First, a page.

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The Spike or Victoria University College Review June 1926

Free Discussions Club

Free Discussions Club.

We're poor little lambs who've lost our way,
We're little black sheep who've gone astray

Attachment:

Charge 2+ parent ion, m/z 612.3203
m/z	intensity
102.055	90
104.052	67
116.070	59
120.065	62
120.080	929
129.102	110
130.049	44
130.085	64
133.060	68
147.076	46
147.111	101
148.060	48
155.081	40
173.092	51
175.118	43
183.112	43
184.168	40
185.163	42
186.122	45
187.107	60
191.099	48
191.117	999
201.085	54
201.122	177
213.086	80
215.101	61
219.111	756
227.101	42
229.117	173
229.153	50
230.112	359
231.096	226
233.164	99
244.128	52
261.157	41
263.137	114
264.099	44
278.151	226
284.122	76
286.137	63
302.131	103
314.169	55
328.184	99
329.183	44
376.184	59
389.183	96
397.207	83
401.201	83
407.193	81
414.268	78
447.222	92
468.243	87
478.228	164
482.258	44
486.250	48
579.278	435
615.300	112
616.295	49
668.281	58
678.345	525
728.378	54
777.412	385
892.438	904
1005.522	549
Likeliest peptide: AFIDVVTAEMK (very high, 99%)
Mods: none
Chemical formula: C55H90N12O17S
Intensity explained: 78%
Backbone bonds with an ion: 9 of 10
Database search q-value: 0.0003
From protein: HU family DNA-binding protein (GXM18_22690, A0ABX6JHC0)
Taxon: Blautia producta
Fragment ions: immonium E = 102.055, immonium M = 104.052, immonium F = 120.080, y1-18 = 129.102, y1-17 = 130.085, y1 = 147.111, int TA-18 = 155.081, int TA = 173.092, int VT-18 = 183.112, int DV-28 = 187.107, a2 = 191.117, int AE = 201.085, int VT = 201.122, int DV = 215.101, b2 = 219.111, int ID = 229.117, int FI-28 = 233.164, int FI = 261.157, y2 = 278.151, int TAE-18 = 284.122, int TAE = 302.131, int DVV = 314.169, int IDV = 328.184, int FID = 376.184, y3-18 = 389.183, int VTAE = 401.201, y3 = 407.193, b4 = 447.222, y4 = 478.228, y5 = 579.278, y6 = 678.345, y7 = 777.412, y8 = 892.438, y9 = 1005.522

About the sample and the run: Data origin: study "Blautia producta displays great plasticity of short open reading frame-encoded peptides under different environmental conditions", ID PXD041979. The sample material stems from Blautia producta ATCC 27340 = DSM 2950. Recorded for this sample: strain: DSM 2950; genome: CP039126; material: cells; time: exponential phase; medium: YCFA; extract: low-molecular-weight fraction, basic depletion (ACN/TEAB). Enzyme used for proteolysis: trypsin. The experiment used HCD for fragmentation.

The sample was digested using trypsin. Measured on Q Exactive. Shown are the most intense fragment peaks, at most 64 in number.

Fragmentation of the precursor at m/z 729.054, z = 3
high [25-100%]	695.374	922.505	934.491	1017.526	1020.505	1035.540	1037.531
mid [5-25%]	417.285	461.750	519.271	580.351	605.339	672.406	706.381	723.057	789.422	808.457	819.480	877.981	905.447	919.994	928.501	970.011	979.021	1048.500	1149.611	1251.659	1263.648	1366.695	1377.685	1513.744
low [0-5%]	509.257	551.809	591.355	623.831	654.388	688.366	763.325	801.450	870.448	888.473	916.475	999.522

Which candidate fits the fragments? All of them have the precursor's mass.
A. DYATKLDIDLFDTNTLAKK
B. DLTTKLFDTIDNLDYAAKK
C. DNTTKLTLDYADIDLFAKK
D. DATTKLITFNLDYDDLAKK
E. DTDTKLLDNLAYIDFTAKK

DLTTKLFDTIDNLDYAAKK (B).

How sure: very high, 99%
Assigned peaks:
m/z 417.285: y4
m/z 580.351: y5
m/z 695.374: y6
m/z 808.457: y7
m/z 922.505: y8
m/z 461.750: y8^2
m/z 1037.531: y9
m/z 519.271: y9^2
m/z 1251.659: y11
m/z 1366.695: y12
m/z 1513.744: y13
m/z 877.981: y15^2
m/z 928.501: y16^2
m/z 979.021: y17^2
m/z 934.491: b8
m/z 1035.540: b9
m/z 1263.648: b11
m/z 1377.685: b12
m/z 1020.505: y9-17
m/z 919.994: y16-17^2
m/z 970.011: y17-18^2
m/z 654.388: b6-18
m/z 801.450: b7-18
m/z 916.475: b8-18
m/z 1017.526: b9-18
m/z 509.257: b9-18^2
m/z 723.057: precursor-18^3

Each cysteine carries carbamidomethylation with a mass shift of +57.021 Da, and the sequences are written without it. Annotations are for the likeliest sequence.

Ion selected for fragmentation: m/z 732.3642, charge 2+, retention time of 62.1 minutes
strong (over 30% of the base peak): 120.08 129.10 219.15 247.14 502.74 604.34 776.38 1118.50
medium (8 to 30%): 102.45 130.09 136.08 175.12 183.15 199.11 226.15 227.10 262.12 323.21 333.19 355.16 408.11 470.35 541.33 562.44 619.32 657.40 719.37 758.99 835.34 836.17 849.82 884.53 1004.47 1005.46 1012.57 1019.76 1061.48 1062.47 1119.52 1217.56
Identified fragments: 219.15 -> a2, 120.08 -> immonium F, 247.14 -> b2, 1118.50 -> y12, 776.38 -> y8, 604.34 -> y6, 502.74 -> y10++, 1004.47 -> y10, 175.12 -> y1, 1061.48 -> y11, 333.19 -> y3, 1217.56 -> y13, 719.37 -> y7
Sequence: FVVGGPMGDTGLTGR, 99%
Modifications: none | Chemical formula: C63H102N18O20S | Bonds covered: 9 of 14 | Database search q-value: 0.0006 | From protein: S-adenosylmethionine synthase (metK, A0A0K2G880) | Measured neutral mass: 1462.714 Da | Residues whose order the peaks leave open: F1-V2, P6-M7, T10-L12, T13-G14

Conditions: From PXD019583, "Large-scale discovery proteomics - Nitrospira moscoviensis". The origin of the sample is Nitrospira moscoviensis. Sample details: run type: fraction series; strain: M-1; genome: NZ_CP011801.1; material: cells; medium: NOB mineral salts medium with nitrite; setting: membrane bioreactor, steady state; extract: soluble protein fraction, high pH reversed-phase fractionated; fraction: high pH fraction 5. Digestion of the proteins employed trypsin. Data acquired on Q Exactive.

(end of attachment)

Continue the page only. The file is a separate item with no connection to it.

We do not know where truth exactly is, but we an busy sinking wells. Professor Hunter led the first engineering feat of this description on 13th April, when he gave an address on the "Future of Morality." There was a need to keep alive the spirit of free inquiry into such problems, especially in universities; for the great mass of people had never thought out any system of morality for themselves. The morality of a Community was not what determined the life of that community—such a statement would be absurd, e.g., in the case of Wellington, An investigation, if possible, into the large number of codes of morals prevalent here would be a very fruitful one. The standards of what was done and what ought to be done differed tremendously—to illustrate which, Professor Hunter read the two codes of Rotarian ethics, so exhilaratingly compiled by Mr. Valder, of Hamilton. With a comparatively few people morality was now getting rid of the dead hand of custom; a double standard and other time-honoured accretions, but it was not therefore to be inferred that moral rules were merely customs. Certain fundamental facts, such is justice and truth, had been very firmly and properly established by the experience of the past and were not be lightly overthrown. The immediate future of morals, in Professor Hunter's opinion, taking the libertarian tendencies of the world to-day into consideration, lay in a return to Puritanism; but the vital need of the present time was the free development of personality, and ultimately the future would belong to the nation who gave free play to and fostered that development.